Factors affecting long-term (1982-2000) population densities of the glacial relict amphipod Monoporeia affinis were studied in Sweden's three largest lakes. Monoporeia showed large population fluctuations in all three lakes, with conspicuous peaks in density occurring in Lakes Vänern and Mälaren. In Lake Vänern, amphipod densities showed highly significant relationships with spring maximum diatom biovolume at a 1-yr lag. The lack of relationship between diatom biovolumes and Monoporeia densities in L. Vättern is likely due to the larger depth and the lower nutrient content of this lake. In eutrophic L. Mälaren, summer hypoxia (< 4 mg O2 L-1) is likely an important regulating factor. Hypolimnetic temperature showed a clear periodicity with relatively warm deep water occurring between 1989 and 1994. Hypolimnetic temperatures in Vänern and Vättern were correlated with total solar irradiance. However, neither hypolimnetic water temperature nor diatom biovolumes correlated with the North Atlantic Oscillation winter index. We speculate that variations in temperature and near-bottom oxygen concentrations negatively affect population densities by acting on recruitment success (reproduction) and juvenile (young-of-the-year) survival.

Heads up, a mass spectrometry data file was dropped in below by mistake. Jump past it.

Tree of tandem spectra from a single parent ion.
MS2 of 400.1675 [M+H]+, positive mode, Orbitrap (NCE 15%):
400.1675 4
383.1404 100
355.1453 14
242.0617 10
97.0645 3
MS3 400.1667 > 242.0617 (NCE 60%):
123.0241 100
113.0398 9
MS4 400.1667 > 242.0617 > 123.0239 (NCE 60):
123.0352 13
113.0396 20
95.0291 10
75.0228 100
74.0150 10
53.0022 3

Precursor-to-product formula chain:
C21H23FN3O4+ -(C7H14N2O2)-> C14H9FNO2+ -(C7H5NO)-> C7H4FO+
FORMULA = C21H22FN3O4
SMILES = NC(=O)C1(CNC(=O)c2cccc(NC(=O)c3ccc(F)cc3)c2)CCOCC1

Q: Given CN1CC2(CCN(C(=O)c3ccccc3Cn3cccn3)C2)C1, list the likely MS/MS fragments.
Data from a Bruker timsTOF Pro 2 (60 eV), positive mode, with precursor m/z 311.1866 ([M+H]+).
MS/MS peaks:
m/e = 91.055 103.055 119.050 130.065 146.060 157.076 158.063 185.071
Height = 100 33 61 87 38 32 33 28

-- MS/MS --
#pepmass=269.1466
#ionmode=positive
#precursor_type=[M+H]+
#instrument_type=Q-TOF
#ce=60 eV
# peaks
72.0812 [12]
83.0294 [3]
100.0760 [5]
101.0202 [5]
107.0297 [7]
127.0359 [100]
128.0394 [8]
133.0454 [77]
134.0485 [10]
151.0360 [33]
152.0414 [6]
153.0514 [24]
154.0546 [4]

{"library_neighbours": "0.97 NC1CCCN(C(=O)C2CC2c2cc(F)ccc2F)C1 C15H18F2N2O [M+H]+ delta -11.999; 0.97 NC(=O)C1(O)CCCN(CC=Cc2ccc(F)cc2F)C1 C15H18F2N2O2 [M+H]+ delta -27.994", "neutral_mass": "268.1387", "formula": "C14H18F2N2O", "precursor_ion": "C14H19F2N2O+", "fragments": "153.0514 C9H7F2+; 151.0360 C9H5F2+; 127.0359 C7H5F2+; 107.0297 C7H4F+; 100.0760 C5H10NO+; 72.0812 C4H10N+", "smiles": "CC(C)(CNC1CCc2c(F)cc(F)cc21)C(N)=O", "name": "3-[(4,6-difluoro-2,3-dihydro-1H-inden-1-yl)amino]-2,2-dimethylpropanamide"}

19. Future distribution of Arctic char Salvelinus alpinus in Sweden under climate change: effects of temperature, lake size and species interactions.

    PubMed

    Hein, Catherine L; Ohlund, Gunnar; Englund, Göran

    2012-01-01